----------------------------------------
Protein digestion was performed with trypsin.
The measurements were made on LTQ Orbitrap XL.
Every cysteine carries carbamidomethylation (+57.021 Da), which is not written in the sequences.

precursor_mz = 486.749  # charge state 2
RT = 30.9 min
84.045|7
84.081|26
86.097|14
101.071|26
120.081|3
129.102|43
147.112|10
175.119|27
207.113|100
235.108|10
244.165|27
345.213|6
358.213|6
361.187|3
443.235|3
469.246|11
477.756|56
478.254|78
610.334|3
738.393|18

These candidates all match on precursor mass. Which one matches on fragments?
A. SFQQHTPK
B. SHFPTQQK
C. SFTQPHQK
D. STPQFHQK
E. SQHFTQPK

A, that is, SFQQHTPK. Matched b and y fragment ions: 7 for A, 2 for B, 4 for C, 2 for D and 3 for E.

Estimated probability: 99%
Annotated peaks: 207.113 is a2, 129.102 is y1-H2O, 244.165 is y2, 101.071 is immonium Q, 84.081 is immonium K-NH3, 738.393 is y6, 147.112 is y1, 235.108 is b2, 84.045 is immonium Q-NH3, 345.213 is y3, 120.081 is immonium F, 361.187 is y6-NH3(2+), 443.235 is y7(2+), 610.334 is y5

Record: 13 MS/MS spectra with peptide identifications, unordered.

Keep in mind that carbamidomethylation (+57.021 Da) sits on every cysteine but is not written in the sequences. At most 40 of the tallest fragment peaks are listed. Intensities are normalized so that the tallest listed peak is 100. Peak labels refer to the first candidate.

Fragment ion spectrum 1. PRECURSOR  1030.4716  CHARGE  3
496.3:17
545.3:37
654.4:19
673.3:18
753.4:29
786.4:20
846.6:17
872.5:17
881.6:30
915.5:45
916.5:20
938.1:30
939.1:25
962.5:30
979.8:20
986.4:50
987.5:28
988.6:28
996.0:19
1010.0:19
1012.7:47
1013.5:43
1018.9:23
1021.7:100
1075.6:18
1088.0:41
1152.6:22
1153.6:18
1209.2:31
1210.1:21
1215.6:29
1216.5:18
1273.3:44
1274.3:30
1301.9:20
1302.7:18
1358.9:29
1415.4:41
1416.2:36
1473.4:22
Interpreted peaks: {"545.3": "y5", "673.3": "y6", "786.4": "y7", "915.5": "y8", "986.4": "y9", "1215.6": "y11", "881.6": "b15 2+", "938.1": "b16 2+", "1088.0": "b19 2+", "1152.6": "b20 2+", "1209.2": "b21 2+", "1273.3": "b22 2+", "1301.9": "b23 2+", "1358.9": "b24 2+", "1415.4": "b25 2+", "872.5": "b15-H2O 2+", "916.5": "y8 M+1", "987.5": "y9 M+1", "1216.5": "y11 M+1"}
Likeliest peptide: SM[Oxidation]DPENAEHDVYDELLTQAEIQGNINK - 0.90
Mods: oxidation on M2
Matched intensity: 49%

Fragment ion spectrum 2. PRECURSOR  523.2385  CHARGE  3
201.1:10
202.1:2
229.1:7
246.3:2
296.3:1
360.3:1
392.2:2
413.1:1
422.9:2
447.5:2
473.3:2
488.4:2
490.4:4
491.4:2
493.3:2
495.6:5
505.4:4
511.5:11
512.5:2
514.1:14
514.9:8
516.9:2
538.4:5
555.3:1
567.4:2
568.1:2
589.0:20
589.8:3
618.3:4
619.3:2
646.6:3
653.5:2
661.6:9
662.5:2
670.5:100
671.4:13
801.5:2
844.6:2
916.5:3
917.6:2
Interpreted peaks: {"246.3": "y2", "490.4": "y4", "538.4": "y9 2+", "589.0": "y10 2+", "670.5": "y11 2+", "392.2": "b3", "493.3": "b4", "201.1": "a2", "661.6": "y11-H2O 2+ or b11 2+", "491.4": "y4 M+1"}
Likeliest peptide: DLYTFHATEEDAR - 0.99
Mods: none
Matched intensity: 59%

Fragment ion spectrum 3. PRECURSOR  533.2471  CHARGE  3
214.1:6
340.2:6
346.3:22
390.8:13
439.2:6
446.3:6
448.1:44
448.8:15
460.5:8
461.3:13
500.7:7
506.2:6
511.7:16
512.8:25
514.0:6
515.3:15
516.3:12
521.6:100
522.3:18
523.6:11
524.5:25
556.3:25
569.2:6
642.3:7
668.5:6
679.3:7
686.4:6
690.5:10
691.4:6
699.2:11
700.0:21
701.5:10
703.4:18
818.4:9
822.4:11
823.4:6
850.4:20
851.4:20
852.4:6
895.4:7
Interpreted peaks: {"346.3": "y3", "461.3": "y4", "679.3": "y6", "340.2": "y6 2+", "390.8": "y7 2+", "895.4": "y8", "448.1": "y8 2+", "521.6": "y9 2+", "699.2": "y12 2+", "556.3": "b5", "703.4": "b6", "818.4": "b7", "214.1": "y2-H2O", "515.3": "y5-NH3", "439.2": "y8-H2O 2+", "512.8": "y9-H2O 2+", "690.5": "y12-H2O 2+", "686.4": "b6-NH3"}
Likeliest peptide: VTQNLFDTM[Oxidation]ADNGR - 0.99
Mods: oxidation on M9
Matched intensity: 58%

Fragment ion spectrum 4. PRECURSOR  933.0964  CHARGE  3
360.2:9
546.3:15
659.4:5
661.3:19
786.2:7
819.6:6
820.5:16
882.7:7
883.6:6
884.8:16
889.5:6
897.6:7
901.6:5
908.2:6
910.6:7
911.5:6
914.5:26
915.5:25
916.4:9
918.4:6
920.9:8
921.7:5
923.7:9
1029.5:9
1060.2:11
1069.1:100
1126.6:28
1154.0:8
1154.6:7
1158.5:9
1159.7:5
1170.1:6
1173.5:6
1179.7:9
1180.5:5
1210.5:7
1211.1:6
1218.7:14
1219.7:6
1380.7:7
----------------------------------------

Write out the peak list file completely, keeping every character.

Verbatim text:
Protein digestion was performed with trypsin.
The measurements were made on LTQ Orbitrap XL.
Every cysteine carries carbamidomethylation (+57.021 Da), which is not written in the sequences.

precursor_mz = 486.749  # charge state 2
RT = 30.9 min
84.045|7
84.081|26
86.097|14
101.071|26
120.081|3
129.102|43
147.112|10
175.119|27
207.113|100
235.108|10
244.165|27
345.213|6
358.213|6
361.187|3
443.235|3
469.246|11
477.756|56
478.254|78
610.334|3
738.393|18

These candidates all match on precursor mass. Which one matches on fragments?
A. SFQQHTPK
B. SHFPTQQK
C. SFTQPHQK
D. STPQFHQK
E. SQHFTQPK

A, that is, SFQQHTPK. Matched b and y fragment ions: 7 for A, 2 for B, 4 for C, 2 for D and 3 for E.

Estimated probability: 99%
Annotated peaks: 207.113 is a2, 129.102 is y1-H2O, 244.165 is y2, 101.071 is immonium Q, 84.081 is immonium K-NH3, 738.393 is y6, 147.112 is y1, 235.108 is b2, 84.045 is immonium Q-NH3, 345.213 is y3, 120.081 is immonium F, 361.187 is y6-NH3(2+), 443.235 is y7(2+), 610.334 is y5

Record: 13 MS/MS spectra with peptide identifications, unordered.

Keep in mind that carbamidomethylation (+57.021 Da) sits on every cysteine but is not written in the sequences. At most 40 of the tallest fragment peaks are listed. Intensities are normalized so that the tallest listed peak is 100. Peak labels refer to the first candidate.

Fragment ion spectrum 1. PRECURSOR  1030.4716  CHARGE  3
496.3:17
545.3:37
654.4:19
673.3:18
753.4:29
786.4:20
846.6:17
872.5:17
881.6:30
915.5:45
916.5:20
938.1:30
939.1:25
962.5:30
979.8:20
986.4:50
987.5:28
988.6:28
996.0:19
1010.0:19
1012.7:47
1013.5:43
1018.9:23
1021.7:100
1075.6:18
1088.0:41
1152.6:22
1153.6:18
1209.2:31
1210.1:21
1215.6:29
1216.5:18
1273.3:44
1274.3:30
1301.9:20
1302.7:18
1358.9:29
1415.4:41
1416.2:36
1473.4:22
Interpreted peaks: {"545.3": "y5", "673.3": "y6", "786.4": "y7", "915.5": "y8", "986.4": "y9", "1215.6": "y11", "881.6": "b15 2+", "938.1": "b16 2+", "1088.0": "b19 2+", "1152.6": "b20 2+", "1209.2": "b21 2+", "1273.3": "b22 2+", "1301.9": "b23 2+", "1358.9": "b24 2+", "1415.4": "b25 2+", "872.5": "b15-H2O 2+", "916.5": "y8 M+1", "987.5": "y9 M+1", "1216.5": "y11 M+1"}
Likeliest peptide: SM[Oxidation]DPENAEHDVYDELLTQAEIQGNINK - 0.90
Mods: oxidation on M2
Matched intensity: 49%

Fragment ion spectrum 2. PRECURSOR  523.2385  CHARGE  3
201.1:10
202.1:2
229.1:7
246.3:2
296.3:1
360.3:1
392.2:2
413.1:1
422.9:2
447.5:2
473.3:2
488.4:2
490.4:4
491.4:2
493.3:2
495.6:5
505.4:4
511.5:11
512.5:2
514.1:14
514.9:8
516.9:2
538.4:5
555.3:1
567.4:2
568.1:2
589.0:20
589.8:3
618.3:4
619.3:2
646.6:3
653.5:2
661.6:9
662.5:2
670.5:100
671.4:13
801.5:2
844.6:2
916.5:3
917.6:2
Interpreted peaks: {"246.3": "y2", "490.4": "y4", "538.4": "y9 2+", "589.0": "y10 2+", "670.5": "y11 2+", "392.2": "b3", "493.3": "b4", "201.1": "a2", "661.6": "y11-H2O 2+ or b11 2+", "491.4": "y4 M+1"}
Likeliest peptide: DLYTFHATEEDAR - 0.99
Mods: none
Matched intensity: 59%

Fragment ion spectrum 3. PRECURSOR  533.2471  CHARGE  3
214.1:6
340.2:6
346.3:22
390.8:13
439.2:6
446.3:6
448.1:44
448.8:15
460.5:8
461.3:13
500.7:7
506.2:6
511.7:16
512.8:25
514.0:6
515.3:15
516.3:12
521.6:100
522.3:18
523.6:11
524.5:25
556.3:25
569.2:6
642.3:7
668.5:6
679.3:7
686.4:6
690.5:10
691.4:6
699.2:11
700.0:21
701.5:10
703.4:18
818.4:9
822.4:11
823.4:6
850.4:20
851.4:20
852.4:6
895.4:7
Interpreted peaks: {"346.3": "y3", "461.3": "y4", "679.3": "y6", "340.2": "y6 2+", "390.8": "y7 2+", "895.4": "y8", "448.1": "y8 2+", "521.6": "y9 2+", "699.2": "y12 2+", "556.3": "b5", "703.4": "b6", "818.4": "b7", "214.1": "y2-H2O", "515.3": "y5-NH3", "439.2": "y8-H2O 2+", "512.8": "y9-H2O 2+", "690.5": "y12-H2O 2+", "686.4": "b6-NH3"}
Likeliest peptide: VTQNLFDTM[Oxidation]ADNGR - 0.99
Mods: oxidation on M9
Matched intensity: 58%

Fragment ion spectrum 4. PRECURSOR  933.0964  CHARGE  3
360.2:9
546.3:15
659.4:5
661.3:19
786.2:7
819.6:6
820.5:16
882.7:7
883.6:6
884.8:16
889.5:6
897.6:7
901.6:5
908.2:6
910.6:7
911.5:6
914.5:26
915.5:25
916.4:9
918.4:6
920.9:8
921.7:5
923.7:9
1029.5:9
1060.2:11
1069.1:100
1126.6:28
1154.0:8
1154.6:7
1158.5:9
1159.7:5
1170.1:6
1173.5:6
1179.7:9
1180.5:5
1210.5:7
1211.1:6
1218.7:14
1219.7:6
1380.7:7